Job growth driving huge migration of new residents to Portland

According to the Oregon Office of Economics, approximately 40,000 people are moving to Portland every year. These new migrants come from everywhere and include all ages and ethnic backgrounds. The biggest numbers of migrants are those in the 20-30 year age group and are well educated, even if many are unemployed. That may seem like an oxymoron, but for the educated, areas with high job growth are natural locales for seeking employment. And the young are generally more mobile than any other age group.

Most people move for two economic reasons; jobs and housing costs.

Portland has been leading the country for migration, and our pace of people moving into this area far exceed the number of those leaving.

Because there are so many people moving to the Portland area unemployed, our unemployment rate is higher than most cities in the country. While 50,000 new jobs have been added since the recession, this number is not nearly high enough to accommodate the number of new job seekers who arrive every year, never mind put back to work those who lost their jobs during the recession.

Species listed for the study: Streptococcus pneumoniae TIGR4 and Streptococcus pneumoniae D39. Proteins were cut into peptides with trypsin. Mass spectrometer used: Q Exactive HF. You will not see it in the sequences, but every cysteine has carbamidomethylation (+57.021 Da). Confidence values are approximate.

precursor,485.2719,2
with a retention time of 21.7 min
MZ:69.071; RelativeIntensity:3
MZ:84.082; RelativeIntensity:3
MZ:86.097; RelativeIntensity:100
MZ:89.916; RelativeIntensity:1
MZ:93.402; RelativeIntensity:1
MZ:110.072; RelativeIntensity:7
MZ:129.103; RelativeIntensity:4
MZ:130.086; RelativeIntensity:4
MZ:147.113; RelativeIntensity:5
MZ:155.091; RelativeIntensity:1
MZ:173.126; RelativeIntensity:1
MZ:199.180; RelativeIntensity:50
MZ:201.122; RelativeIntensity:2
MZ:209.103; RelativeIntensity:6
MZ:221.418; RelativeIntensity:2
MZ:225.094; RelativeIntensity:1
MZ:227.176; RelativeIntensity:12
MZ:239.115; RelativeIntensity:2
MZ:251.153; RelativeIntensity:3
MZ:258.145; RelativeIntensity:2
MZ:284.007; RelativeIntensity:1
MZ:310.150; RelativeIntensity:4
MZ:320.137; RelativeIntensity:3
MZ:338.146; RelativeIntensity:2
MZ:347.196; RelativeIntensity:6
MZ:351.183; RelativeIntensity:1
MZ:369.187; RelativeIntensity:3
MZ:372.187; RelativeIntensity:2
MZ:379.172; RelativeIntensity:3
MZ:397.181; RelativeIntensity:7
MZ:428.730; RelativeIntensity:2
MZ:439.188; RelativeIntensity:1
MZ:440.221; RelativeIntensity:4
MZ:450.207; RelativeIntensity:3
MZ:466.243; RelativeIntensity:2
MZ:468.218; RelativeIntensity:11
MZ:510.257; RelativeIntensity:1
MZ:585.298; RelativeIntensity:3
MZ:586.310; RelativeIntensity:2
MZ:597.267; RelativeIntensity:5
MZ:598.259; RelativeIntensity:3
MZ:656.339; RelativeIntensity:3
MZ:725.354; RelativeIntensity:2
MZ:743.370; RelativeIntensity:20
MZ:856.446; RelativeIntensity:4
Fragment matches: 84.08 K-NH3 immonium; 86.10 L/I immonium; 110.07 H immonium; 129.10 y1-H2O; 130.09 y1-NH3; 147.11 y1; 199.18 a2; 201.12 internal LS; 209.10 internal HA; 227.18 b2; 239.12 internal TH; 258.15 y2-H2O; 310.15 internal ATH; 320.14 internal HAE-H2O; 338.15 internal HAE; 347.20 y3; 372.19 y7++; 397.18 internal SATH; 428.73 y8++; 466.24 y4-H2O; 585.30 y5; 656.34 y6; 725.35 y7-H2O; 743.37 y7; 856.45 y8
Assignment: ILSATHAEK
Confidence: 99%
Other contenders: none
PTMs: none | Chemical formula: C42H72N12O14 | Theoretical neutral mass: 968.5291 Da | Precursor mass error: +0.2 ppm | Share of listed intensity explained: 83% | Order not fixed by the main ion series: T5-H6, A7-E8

The good news is that picture is changing this year. Currently Portland is adding approximately 4,000 new jobs every month, so at this current rate, our unemployment numbers should start to drop at least in line with the rest of the country.

Housing is an issue though that has everyone concerned. As our housing prices continue to rise, more current residents find themselves priced out of the market. In some areas of the country, housing starts are up, but Oregon starts remain relatively flat which has caused our inventory to hit alarming lows – down as low as 1.2 months inventory at the close of 2015. Optimistically speaking, the hope is that housing starts will increase enough to keep up with demand within the next 1-3 years which should stabilize housing and rental prices.

Oregon Office of Economics forecasts “By this time next year, if our forecast comes to pass, employment in Oregon will have fully caught up to the population gains since the onset of the Great Recession.” Hopefully our housing needs will catch up to our needs within the next few years too.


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